Boy Leaves Manga

Monkey D. Luffy, the hot-headed (and rather stupid) protagonist of One Piece

It's pretty clear at this point that One Piece is one of the defining works of my personal manga fandom, but why did I stop reading it after all the passion I had invested into it? It's very simple, actually.

At AnimeNEXT 2008, I pushed my way to the nearest manga vendor and started rifling through the books on the table. As I had done for the past few years, I picked up the latest volume of One Piece (14 in this case) and got ready to buy it. But then it hit me. Looking at the volumes on the table, I took note of the books that I would then have to buy after Volume 14. I thought it over in my head — "One Piece isn't even finished yet in Japan, let alone in the US. Heck, I don't even know when this Baroque Works Arc is going to end. It could be ten more volumes for all I know!"

So, on that day, I made the fateful decision, on behalf of my wallet, to stop buying One Piece. Of course, since I am strongly opposed to manga piracy (har har), reading it online is out of the question, so that means I effectively decided to stop reading the series, period. Since then, Viz Media's American run of One Piece has reached 55 volumes, and it still hasn't ended in Japan. After re-reading the volumes I bought years ago, I really miss the Straw Hat Pirates and all their crazy adventures, but the prospect of restarting my collection is a daunting one.

Indeed, that's the ultimate tragedy of the paying fan of any long-running, ongoing manga series; continued dedication to your favorite story requires an inordinate amount of money and shelf space. Nevertheless, the boundless motivation of Luffy and his comrades serves as a reminder of the importance of doing what you love, regardless of the obstacles in front of you. Who knows? Maybe one day I'll finally follow Oda's wisdom, pick up One Piece Volume 14, and start this old journey up once again.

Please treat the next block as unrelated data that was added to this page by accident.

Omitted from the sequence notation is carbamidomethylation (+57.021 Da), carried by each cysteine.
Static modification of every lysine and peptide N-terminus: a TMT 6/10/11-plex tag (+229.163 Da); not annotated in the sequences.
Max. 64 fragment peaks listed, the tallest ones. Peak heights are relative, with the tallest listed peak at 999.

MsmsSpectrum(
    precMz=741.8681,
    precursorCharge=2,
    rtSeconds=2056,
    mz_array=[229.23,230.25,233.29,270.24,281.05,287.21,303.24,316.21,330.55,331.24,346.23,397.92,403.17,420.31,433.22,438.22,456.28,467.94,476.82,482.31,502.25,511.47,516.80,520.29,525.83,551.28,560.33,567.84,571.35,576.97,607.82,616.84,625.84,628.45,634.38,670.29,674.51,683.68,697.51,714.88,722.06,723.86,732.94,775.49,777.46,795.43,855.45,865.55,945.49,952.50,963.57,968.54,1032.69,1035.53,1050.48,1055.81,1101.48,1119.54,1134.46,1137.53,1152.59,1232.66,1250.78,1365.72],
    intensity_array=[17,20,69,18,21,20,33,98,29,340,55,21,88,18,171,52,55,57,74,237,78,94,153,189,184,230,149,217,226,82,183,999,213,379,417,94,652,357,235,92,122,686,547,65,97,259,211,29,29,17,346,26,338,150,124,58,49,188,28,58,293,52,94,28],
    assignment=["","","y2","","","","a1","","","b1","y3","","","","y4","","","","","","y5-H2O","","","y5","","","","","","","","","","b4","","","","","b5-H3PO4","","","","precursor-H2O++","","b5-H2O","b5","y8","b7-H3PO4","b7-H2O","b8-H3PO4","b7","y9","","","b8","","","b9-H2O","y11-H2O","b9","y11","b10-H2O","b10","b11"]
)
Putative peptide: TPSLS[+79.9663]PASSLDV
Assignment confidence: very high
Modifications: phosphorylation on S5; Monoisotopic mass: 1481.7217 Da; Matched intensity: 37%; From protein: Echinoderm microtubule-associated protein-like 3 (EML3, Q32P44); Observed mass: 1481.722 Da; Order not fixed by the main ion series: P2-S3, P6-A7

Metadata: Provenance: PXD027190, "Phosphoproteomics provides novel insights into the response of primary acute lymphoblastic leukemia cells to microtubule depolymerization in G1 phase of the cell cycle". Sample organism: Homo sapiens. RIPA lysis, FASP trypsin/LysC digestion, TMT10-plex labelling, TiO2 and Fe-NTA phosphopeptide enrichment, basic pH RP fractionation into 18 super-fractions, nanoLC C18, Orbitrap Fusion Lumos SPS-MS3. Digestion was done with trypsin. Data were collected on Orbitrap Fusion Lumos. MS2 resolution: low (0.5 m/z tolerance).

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Preview: Black Butler (Dub)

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Black Butler, a.k.a. Kuroshitsuji

Ahh, Black Butler, also known as "Kuroshitsuji" in Japan. Infamous for its perpetually squealing teenage girl fanbase, it can be difficult for male fans to actually give it a try. However, after my stint with the surprisingly funny Axis Powers Hetalia (also known for its prepubescent female fans), I thought I might as well give Black Butler from A-1 Pictures (Kannagi, Welcome to the Space Show) a fair shake.

In the two dubbed episodes that I received on FUNimation's preview disc, however, I found myself giving Black Butler much more than a fair shake. You see, this series is in fact a shōnen (boys) manga, even though it clearly aims for a female demographic with its pretty-boy main characters and vaguely homo-erotic situations. This combination of demographics, now quite common in the manga world, means that Black Butler can provide an experience that's fun for more than just the core girls audience. Go figure!